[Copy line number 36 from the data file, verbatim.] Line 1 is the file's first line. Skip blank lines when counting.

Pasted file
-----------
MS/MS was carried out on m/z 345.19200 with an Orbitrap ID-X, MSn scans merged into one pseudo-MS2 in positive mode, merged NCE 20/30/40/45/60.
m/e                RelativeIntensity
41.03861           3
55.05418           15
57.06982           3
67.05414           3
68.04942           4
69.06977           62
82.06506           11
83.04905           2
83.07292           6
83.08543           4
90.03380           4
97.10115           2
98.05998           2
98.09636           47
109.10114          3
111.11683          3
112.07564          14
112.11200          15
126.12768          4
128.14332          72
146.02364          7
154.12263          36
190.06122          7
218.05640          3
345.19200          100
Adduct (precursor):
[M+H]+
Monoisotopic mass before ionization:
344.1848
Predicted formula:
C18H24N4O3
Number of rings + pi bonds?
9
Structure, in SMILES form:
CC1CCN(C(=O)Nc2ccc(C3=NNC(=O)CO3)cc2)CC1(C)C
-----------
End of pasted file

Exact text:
Structure, in SMILES form: